We all have found ourselves in an unfamiliar situation in terms of business operations. Naturally, it is not so easy to adapt to the new conditions; however, we have managed to shift our activities into a new mode. For instance, about a month ago we launched our Lanexo™ systems, a new digital laboratory informatics solution designed to drastically reduce time in labs and improve data quality and traceability.
The current pandemic is a great test, but it is also an occasion to try new methods of business process engineering. Once the pandemic situation is over and we are back to a normal regimen, some of those digital communication methods will continue to be used in our business process. In any case, the work in the laboratory will always stay an important part of R&D activities for pharmaceutical and especially biotech industry.
Do you think that it is not worth rushing by all the industry into a search for solutions to COVID-19 only, given that other diseases are here to stay and new drugs are necessary for lots of patients, especially when we mention orphan diseases?
The world is facing an unprecedented pandemic with extensive consequences for each of us and the societies we live in. As mentioned before business continuity is of utmost importance for us. Our healthcare business supplies medicines for those who are among the most vulnerable in this pandemic, patients affected by other serious diseases. In these challenging times we are working hard every day to make sure that patients can count on us. We are prioritizing for Covid-19-related needs, but continue to provide products and services to customers who are manufacturing treatments for other diseases and conditions, including cell and gene therapy.
If we look forward, is there any panacea for such outbreaks or will the science play a “catching-up” role?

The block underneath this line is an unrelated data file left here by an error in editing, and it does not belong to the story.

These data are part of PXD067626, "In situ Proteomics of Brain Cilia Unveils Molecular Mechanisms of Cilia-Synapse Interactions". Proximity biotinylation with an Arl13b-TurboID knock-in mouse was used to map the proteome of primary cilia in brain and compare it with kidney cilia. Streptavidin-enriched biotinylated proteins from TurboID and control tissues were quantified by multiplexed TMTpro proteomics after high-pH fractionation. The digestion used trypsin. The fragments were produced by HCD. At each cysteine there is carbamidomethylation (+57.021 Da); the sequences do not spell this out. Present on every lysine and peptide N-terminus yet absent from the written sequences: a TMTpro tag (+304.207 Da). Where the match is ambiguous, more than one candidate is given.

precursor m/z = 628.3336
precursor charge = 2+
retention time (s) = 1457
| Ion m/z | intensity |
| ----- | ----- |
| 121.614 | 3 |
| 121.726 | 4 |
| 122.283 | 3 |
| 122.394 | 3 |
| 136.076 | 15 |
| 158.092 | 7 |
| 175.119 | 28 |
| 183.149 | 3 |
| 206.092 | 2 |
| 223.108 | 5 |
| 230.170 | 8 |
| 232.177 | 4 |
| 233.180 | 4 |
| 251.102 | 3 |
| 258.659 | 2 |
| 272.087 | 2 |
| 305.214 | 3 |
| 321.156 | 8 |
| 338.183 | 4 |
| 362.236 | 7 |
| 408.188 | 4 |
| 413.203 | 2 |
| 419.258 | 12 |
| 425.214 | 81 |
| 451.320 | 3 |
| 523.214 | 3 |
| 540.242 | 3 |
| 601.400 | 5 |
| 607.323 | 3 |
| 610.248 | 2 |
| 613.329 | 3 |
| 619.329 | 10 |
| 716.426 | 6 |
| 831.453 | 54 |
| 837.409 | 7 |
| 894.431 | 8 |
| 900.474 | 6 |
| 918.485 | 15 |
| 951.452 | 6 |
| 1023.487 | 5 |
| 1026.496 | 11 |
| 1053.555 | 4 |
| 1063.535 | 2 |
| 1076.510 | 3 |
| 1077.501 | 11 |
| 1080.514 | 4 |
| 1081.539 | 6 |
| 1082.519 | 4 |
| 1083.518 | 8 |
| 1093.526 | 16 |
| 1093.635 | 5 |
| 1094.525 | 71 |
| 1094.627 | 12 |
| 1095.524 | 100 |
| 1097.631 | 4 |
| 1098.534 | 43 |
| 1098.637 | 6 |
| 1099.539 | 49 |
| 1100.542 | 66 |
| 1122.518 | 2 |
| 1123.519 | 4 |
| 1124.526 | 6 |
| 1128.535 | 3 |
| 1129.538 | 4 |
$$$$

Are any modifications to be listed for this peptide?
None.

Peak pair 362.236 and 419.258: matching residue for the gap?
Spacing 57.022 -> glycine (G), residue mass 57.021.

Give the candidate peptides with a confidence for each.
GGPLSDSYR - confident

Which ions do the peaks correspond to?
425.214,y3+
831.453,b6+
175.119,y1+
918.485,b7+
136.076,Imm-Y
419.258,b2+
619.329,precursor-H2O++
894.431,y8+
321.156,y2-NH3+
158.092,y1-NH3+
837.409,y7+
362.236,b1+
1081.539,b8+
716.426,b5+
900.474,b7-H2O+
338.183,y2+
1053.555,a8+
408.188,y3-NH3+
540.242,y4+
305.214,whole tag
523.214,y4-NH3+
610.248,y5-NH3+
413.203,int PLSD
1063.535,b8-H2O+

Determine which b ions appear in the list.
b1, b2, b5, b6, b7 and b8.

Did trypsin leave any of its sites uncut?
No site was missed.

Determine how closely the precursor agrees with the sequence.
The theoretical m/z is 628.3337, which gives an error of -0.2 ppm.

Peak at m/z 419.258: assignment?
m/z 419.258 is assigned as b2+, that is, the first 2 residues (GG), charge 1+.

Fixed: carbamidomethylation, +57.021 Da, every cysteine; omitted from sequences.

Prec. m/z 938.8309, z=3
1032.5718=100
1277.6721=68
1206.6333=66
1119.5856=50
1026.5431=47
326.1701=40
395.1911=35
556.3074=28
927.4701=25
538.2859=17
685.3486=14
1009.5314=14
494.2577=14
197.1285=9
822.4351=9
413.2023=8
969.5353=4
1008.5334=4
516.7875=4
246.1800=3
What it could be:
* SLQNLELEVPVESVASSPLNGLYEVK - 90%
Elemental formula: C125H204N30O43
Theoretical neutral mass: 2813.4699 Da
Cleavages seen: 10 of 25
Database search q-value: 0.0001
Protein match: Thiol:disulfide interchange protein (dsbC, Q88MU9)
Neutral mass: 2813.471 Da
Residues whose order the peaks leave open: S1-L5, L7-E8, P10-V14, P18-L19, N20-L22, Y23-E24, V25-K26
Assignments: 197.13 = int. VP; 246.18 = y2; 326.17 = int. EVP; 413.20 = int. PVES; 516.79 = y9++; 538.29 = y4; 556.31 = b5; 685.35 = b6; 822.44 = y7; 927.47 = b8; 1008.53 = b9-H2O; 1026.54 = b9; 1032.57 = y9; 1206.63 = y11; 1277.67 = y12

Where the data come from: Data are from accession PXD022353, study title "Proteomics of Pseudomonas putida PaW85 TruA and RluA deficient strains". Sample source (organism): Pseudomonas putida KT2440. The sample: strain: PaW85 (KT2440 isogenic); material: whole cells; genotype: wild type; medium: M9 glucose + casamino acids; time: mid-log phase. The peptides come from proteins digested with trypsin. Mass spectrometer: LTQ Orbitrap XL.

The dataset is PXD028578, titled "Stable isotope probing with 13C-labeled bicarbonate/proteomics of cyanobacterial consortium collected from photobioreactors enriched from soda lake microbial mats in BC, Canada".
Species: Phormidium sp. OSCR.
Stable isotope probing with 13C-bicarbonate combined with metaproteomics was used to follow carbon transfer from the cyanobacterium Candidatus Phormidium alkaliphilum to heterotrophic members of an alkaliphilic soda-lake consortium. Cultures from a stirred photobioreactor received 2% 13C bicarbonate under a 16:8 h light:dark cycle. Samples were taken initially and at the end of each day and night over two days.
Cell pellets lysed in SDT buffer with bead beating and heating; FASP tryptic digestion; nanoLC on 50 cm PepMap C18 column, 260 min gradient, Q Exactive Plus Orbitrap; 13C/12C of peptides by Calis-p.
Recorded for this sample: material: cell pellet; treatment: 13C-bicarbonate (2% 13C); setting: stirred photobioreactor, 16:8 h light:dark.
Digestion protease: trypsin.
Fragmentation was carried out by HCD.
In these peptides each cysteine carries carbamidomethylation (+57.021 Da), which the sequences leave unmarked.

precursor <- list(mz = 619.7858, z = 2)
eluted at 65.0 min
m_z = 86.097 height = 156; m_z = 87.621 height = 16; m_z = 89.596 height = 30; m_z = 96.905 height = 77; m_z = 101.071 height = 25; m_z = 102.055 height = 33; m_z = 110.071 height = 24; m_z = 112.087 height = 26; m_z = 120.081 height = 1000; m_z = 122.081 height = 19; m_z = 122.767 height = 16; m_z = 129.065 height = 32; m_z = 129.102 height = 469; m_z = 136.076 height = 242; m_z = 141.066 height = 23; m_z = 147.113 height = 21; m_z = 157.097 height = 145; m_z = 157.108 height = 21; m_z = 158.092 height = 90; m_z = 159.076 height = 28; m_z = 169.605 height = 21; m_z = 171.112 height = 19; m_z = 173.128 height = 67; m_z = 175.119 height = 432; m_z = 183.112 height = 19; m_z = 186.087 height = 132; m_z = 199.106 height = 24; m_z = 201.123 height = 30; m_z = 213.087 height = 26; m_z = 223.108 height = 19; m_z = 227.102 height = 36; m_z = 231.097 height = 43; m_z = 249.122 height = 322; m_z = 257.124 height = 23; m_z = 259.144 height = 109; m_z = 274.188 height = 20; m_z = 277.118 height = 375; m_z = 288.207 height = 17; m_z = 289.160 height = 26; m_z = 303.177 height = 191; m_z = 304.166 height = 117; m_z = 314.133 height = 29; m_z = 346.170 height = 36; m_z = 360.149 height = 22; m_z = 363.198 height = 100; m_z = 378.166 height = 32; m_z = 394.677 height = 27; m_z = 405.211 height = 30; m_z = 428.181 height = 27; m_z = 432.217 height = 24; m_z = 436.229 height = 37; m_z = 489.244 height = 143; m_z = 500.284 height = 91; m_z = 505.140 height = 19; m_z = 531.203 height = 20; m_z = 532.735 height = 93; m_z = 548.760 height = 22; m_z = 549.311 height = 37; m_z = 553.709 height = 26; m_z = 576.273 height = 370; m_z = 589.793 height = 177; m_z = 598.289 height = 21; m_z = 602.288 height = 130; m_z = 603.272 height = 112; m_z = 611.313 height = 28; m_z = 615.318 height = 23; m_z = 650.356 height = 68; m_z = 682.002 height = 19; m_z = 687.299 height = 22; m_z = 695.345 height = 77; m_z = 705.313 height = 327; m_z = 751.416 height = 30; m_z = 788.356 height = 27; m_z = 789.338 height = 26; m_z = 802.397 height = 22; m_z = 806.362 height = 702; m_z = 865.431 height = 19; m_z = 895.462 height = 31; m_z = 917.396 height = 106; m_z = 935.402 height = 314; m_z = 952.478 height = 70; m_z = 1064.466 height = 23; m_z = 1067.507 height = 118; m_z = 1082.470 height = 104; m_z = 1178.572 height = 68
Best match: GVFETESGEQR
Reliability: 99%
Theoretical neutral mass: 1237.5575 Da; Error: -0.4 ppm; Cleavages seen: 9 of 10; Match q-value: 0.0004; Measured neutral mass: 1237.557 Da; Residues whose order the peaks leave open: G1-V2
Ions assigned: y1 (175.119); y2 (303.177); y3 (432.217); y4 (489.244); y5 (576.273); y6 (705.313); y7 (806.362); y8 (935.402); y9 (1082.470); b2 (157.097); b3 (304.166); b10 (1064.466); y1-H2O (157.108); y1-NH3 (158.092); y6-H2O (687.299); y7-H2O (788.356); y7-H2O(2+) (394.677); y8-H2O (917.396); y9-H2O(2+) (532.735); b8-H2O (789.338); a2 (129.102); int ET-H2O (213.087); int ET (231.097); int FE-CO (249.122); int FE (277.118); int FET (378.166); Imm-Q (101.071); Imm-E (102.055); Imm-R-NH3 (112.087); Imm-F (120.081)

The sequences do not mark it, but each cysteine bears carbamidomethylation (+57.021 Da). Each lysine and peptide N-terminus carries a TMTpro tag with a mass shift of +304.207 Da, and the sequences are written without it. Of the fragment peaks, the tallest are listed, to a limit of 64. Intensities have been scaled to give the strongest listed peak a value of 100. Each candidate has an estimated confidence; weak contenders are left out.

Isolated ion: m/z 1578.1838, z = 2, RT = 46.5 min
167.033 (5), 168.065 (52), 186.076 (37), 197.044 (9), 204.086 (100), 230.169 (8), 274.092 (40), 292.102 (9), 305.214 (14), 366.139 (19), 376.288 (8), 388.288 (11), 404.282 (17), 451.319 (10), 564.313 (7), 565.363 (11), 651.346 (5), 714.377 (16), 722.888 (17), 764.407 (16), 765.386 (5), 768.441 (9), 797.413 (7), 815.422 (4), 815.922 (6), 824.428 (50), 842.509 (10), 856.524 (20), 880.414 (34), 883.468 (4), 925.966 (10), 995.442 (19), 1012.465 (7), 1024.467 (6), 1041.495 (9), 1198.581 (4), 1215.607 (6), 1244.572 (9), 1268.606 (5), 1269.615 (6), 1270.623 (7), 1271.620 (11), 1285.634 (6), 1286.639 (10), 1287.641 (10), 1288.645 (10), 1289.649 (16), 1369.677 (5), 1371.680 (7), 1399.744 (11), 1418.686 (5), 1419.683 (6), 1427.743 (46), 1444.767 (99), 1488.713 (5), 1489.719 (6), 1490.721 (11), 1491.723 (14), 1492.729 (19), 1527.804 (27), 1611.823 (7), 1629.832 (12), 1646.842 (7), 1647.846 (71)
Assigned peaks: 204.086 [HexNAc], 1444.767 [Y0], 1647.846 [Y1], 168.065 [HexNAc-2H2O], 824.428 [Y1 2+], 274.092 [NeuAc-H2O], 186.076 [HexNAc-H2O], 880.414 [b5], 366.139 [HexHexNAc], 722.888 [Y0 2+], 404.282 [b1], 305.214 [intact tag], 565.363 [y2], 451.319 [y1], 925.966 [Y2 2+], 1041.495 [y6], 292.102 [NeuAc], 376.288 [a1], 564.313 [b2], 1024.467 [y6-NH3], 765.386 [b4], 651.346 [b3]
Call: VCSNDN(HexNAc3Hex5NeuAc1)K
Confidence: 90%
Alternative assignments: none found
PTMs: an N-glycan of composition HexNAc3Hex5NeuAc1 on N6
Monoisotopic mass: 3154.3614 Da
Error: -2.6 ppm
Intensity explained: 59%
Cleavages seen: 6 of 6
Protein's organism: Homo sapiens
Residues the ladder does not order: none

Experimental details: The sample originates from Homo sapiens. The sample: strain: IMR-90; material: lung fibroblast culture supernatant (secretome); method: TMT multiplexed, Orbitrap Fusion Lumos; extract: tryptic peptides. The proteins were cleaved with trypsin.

Infectious diseases are one of the greatest threats to mankind, and in fact, researchers and epidemiologists have predicted these kinds of scenarios for some time already. As is the case for new drugs, we see big progress in developing more targeted therapies. Researchers are now developing weapons against newly emerging pandemics and will reach another stage of speeding up valuable results for vaccine developments.
What regulatory decisions adopted during the pandemic period do you consider as most successful or correct for the industry? Here again – has the pandemic helped with settlement of any supply chain-related issues, which have not been settled for years but for this situation?
So far, local regulatory decisions were well communicated, and we were able to act accordingly. The industry really needs support regarding supply chain arrangements and drugs delivery to the end users. Finally, of course, we have seen some specific areas where regulatory measures have been accelerated by the crisis, for example in registration of new drugs and online sales of OTC and RX drugs. There is no doubt this is a full-time job for many people in our organization, and what remains essential is that everyone share a common understanding of the situation. With the pandemic moving from one region to another, it is simply not possible to solve problems at all the borders at the same time. We encountered countries closing their borders, and as a distributor of essential products regarding public health needs, we received quick help from governments to resolve border issues. With some airlines operating at 5 percent capacity, we encountered complications with the supply chain, and fortunately, we were able to negotiate with freight companies to address these issues. We have found that deep relationships built on respect, trust and collaboration with the logistics industry and government officials are critical.